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Wednesday, June 11, 2008

More Traffic Ranting...

Ok, I know I have ranted before about how annoying some people can be when driving. But it bears repeating.

I was pulling into the grocery store of a parking lot the other day. The lot is set up so there is only one lane in, and once you are in the lot you can go straight or turn right. Simple enough, right?

I was behind this car that pulled in to the single lane entrance, got up to the "decision making point" of going straight or turning right, and then...just...stopped. Not for too long, but I could almost hear the mental gears grinding away as the person in front of me tried to figure out whether to go straight or right. Finally, after what seemed like an hour and a half (though in reality was probably only 5-10 seconds) they turn right. I choose to stop following them and go straight.

Now you might be thinking, "well, sometimes the lot is pretty full and so you want to try to see where the free spots are." Good thought. Unfortunately, this was early in the day, the lot was only half full (I'm an optimist, otherwise I would call it "half-empty"), and open spots were clearly visible all over the lot.

In the grand scheme of things, wasting 5-10 seconds of my life while someone decides whether to go straight is not a huge deal. But it got me thinking about the whole "indecisiveness" thing.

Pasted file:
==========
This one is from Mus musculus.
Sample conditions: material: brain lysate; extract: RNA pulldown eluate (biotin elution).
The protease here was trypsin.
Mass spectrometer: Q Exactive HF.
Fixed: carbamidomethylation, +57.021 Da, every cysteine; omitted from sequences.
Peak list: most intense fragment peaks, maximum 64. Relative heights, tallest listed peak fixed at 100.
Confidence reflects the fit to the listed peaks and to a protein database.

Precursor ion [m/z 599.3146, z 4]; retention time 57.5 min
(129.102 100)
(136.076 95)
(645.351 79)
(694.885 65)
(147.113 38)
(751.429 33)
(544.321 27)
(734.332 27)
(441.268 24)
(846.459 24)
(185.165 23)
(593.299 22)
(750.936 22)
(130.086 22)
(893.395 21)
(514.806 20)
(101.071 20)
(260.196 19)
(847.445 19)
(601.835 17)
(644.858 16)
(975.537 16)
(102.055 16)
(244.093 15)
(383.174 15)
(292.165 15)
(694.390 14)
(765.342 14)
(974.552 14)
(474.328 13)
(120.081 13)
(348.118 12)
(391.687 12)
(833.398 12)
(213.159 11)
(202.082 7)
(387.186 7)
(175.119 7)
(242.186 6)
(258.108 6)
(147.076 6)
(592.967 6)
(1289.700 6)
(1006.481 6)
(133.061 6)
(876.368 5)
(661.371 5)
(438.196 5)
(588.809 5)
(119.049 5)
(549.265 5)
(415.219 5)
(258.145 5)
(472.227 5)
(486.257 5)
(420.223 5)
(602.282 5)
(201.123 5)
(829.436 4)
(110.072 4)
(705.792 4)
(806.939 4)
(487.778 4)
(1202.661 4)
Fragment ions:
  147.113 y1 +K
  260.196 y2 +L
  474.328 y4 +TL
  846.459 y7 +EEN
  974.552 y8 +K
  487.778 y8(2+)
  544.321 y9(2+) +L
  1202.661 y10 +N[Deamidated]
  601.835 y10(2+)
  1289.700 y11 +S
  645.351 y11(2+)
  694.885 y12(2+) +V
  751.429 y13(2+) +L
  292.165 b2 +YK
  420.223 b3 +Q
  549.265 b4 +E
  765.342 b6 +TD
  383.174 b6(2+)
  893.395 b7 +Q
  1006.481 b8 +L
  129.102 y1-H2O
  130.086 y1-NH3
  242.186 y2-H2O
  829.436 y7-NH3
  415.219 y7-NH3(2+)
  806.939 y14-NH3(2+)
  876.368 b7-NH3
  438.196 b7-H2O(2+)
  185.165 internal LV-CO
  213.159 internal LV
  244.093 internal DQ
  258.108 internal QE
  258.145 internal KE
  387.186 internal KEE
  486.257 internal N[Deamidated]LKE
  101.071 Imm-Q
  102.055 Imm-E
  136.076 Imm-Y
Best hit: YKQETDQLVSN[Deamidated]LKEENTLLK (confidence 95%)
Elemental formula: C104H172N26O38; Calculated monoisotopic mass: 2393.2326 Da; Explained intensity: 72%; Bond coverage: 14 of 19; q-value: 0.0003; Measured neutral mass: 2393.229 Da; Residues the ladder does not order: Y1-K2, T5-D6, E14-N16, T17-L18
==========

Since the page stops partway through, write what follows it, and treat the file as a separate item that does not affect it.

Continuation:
These days, I am doing a lot of work helping people be more flexible and think quickly on their feet. This parking lot story demonstrates why some people are really getting in their own way when it comes to that area:

1) Making things more important than they are - This is what takes the inconvenient and turns it into the absurd. The person in front of me wasn't making a life decision. They just needed to figure out whether to turn right or go straight. There is no reason to over think it! Can you imagine how tough it would be for them to make an important decision?!

Have you ever seen someone nearly cause a multi car pileup (or worse, almost caused one yourself) because they see the turn they are supposed to make and so they slam on the breaks and cut across three lanes of traffic? I am not taking about on the highway, where if you miss a turn you could drive 35 miles before the next exit. I'm talking about driving around the town when missing a turn simply means making a u-turn a few blocks up.

Same rule applies out of the car. How many times have you seen someone get stressed out about a decision that, in the grand scheme of things, matters very little? This is not the way to be a quick thinking, decisive person.

2) Paralysis vs. taking action - Here's the real danger of not thinking quickly. When uncertain on a course of action, many, many people will choose no action at all. In a car, this backs up traffic. In business, this leads to no progress, no resolution, and usually a worsening of the underlying issue.

Great improvisers know that when faced with a difficult decision, it is better to take some action and then readjust as you go.